SHAKESPEARE ALOUD

Two Gents Act 2, Scene 3 – Buckingham Palace

Funny thing about reading Shakespeare outside Buckingham Palace – the BBC may be watching you.  So it happened today – after reading my scene, a reporter clearly out with his headphones and microphone to do some audio interviews, couldn’t resist asking me what in the world I was doing.  We chatted for a bit about Shakespeare Aloud – he was very interested which was nice of him.  At some point he turned his recording device on and suddenly this became taped.  My mother, valiantly cinematographing for me today as we parade about London’s more famous sites, decided a couple minutes in that she would tape the interview too.  So I have that as a separate interview – by that time I think we were onto politics!

The Palace grounds really do look fabulous – the royal wedding just 3 weeks prior had everything looking as spic and span as is humanly possible.  You can still see Big Ben from where the camera’s pointing if the light were better.  Very beautiful spot .

THE SCENE

It’s so amusing with this project to read a pretty banal scene of ruffians outside such prestigious landmarks.  All the charm of the project.  This particular ruffian’s opening speech however, Lance with his dog Crab, is a speech I got a whole lot of mileage out of in high school and college auditions.  I loved doing this speech – then it got old.  It was nice to reprise it for this video.

Musically speaking, Lance, or better yet the actor playing Lance, has got to favor the music of comic timing over all.  His is a sort of densely cadencing punch line usually.  And most of the laughs a good Lance will get will be between the dog and the audience.  Probably just looking from one to the other a few times will get us all right on the same page.  Lance, like all lower clowns, looks with his nose.

It’s a beautiful speech, and while it of itself may not be that funny haha, it is funny (greatly amusing), and buried not so deep within is a real sadness, sense of longing, and fragile vulnerability.

The only observation I’ll make musically speaking is that the ensuing Pantino/Lance bit (lines 31 to 55) is exemplary of the way characters use each other’s words ‘against’ them if you will in a typically prose way as opposed to a verse way.  In verse very often characters will borrow the other’s words (see the first scene of this play) to build upon the argument – it is an altitude-altering exercise.  Or to say it differently, the one-upsmanship smacks of an energetic game of tennis between two posh worthy adversaries.  But in prose, as in here, repeated words are more spat between the two or kicked at each other like a half-baked game.  Of course the argument is always still there (this is Shakespeare after all and everyone’s always pushing something), but the energy with which people borrow each other’s language is just more basely playful than in verse.  Usually.  Witness:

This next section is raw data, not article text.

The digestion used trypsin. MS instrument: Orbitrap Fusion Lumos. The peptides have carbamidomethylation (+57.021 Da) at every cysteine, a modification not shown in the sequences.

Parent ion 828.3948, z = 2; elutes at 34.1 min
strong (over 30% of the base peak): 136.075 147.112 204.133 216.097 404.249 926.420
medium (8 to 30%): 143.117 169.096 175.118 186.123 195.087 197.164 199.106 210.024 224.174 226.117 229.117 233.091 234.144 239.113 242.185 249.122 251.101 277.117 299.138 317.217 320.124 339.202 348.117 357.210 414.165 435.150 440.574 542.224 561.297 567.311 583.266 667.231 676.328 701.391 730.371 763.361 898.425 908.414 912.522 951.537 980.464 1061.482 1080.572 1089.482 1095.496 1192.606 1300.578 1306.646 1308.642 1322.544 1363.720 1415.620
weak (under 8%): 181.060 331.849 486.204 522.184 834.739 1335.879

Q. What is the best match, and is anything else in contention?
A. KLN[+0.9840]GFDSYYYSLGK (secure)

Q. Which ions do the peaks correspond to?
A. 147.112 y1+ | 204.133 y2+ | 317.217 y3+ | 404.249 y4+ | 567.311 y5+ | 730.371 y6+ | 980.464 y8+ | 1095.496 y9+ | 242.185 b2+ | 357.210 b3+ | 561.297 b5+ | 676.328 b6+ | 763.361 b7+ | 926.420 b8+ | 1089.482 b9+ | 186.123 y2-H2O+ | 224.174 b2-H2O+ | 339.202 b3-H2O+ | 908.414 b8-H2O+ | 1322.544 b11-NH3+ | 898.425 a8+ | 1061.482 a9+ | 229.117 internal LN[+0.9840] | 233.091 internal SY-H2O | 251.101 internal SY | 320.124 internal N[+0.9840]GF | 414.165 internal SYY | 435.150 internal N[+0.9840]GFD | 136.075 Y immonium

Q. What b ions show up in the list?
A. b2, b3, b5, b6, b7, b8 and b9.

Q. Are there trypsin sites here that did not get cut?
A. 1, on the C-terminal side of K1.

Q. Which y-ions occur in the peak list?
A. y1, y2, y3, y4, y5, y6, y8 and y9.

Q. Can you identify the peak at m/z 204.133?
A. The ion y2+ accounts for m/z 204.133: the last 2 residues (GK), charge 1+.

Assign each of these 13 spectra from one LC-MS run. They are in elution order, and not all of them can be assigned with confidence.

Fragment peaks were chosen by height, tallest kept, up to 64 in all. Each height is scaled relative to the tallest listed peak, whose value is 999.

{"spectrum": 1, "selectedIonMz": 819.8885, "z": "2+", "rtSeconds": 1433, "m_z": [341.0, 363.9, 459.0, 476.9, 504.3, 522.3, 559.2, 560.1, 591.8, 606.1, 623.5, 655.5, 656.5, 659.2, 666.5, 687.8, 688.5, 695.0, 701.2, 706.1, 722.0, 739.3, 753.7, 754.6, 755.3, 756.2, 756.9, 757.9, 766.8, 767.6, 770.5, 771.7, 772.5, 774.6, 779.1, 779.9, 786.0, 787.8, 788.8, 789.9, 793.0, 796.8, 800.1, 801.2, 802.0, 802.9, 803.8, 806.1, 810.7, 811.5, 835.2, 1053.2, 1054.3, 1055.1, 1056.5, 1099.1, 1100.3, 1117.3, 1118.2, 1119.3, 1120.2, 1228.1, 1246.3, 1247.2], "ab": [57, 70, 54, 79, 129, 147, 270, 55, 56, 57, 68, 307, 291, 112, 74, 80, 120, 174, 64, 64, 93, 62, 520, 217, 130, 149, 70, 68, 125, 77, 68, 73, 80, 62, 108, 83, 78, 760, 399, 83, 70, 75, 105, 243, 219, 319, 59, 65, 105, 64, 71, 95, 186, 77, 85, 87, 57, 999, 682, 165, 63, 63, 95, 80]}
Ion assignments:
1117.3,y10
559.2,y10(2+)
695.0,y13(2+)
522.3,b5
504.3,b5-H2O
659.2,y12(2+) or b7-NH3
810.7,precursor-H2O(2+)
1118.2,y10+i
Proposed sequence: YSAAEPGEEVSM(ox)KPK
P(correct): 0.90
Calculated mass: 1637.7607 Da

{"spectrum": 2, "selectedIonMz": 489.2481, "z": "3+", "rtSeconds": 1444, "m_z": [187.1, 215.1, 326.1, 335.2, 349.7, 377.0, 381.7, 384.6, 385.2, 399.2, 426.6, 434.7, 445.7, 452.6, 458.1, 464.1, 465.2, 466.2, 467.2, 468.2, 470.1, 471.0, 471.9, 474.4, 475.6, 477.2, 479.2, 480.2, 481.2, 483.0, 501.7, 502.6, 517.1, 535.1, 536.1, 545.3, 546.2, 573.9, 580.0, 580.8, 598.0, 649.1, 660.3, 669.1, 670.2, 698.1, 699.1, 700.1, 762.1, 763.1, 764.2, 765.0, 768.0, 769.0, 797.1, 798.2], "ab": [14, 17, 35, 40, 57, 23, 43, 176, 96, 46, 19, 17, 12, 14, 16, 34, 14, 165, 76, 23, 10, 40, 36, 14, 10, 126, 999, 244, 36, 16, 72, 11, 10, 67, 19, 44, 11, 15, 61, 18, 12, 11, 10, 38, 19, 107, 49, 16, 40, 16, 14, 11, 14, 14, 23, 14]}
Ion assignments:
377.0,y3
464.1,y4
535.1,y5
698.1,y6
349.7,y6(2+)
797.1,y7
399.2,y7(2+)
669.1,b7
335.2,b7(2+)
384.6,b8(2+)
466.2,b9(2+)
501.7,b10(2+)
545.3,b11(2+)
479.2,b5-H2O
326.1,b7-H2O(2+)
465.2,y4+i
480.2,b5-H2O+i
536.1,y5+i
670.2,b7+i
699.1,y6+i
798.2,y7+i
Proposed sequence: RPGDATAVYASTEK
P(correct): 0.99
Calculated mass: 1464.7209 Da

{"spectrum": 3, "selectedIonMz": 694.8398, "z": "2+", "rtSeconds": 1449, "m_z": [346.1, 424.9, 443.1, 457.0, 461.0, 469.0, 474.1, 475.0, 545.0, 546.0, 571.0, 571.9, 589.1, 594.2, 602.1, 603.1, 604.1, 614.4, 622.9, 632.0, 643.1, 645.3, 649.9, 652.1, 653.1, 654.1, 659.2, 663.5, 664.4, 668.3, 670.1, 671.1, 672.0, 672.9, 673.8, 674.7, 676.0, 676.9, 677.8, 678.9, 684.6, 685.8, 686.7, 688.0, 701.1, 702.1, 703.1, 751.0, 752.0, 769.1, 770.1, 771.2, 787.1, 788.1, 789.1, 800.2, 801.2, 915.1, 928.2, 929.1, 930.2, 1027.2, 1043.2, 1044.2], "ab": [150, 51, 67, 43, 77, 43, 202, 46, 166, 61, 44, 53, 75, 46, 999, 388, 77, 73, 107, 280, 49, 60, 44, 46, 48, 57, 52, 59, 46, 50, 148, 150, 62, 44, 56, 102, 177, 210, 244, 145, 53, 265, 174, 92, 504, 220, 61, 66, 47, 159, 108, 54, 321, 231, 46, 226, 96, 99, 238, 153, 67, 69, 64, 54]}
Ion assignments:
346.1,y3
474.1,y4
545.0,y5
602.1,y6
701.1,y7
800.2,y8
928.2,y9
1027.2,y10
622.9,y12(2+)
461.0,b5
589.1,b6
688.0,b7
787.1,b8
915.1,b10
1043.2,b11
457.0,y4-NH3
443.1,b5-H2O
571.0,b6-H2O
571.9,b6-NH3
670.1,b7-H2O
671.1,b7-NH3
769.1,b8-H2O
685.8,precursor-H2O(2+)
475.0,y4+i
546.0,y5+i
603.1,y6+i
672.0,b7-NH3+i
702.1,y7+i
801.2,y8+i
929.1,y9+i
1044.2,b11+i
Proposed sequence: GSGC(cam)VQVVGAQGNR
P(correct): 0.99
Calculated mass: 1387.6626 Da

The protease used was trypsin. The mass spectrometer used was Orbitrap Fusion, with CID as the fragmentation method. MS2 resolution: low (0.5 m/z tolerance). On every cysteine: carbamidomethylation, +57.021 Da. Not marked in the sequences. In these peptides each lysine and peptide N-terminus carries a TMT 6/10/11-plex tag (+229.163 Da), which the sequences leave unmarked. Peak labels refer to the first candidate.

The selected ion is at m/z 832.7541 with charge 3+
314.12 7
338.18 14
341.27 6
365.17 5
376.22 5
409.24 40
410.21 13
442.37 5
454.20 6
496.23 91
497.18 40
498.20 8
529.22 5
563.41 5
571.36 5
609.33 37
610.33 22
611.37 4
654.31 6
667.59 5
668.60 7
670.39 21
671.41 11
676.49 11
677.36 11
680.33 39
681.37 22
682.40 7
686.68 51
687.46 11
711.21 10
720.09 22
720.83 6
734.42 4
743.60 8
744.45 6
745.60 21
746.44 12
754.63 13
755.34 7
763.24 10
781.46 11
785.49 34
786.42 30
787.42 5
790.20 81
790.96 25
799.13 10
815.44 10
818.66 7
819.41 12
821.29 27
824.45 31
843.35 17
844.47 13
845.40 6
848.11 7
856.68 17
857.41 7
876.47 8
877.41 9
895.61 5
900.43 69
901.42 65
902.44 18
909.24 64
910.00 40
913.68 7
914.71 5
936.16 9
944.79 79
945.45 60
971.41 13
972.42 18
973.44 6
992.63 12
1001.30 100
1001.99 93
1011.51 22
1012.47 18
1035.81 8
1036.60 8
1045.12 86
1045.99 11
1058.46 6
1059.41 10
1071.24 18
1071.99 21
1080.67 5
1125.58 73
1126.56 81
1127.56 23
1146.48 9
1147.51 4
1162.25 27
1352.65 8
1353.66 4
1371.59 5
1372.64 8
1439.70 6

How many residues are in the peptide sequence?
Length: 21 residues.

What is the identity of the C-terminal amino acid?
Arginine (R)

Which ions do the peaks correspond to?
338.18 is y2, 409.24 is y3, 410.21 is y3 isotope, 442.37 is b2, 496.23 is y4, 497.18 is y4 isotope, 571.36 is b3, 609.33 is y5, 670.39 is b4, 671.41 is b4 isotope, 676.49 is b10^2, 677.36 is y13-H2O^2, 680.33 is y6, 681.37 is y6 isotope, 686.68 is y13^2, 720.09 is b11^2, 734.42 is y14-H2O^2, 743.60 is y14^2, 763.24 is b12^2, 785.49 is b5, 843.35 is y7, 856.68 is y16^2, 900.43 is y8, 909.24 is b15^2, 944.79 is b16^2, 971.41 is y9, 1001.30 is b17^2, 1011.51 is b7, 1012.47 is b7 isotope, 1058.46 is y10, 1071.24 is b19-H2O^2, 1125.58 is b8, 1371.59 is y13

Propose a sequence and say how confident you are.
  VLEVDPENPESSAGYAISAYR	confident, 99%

PANTINO

34 Away, ass, you’ll lose the tide if you tarry any longer.

LANCE

35 It is no matter if the tied were lost, for it is the

36 unkindest tied that ever any man tied.

PANTINO

37 What’s the unkindest tide?

LANCE

38 Why, he that’s tied here, Crab, my dog.

PANTINO

39 Tut, man, I mean thou’lt lose the flood, and in

40 losing the flood, lose thy voyage, and in losing

41 thy voyage, lost thy master, and in losing thy

42 master, lose thy service, and in losing thy service –

43 why dost thou stop my mouth?

LANCE

For fear thou shouldst lose thy tongue.

PANTINO

45 Where shall I lose my tongue?

LANCE

46 In thy tale.

PANTINO

47 In thy tail!

LANCE

48 Lose the tide, and the voyage, and the master, and

49 the service, and the tied?  Why, man, if the river were

50 dry, I am able to fill it with my tears; if the wind were

51 down, I could drive the boat with my sighs.

PANTINO

52 Come, come away, man.  I was sent to call thee.

LANCE

53 Sir, call me what thou dar’st.

PANTINO

54 Wilt thou go?

LANCE

55 Well, I will go.

Pantino gives us another typical prose ‘list’ speech, which really should all be assembled and read in order sometime by someone.  But it’s clear that sharing language is part of the gag in this scenelet.  Shakespeare also tries out here the old ‘tongue in your tail’ gag, which if this is indeed before Taming of the Shrew, was obviously quite a riot because he put it smack dab in the middle of the Kate/Petruchio wooing scene.

BB

 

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One Response to Two Gents Act 2, Scene 3 – Buckingham Palace

  1. John Essay June 23, 2011 at 10:41 pm #

    Love love love this!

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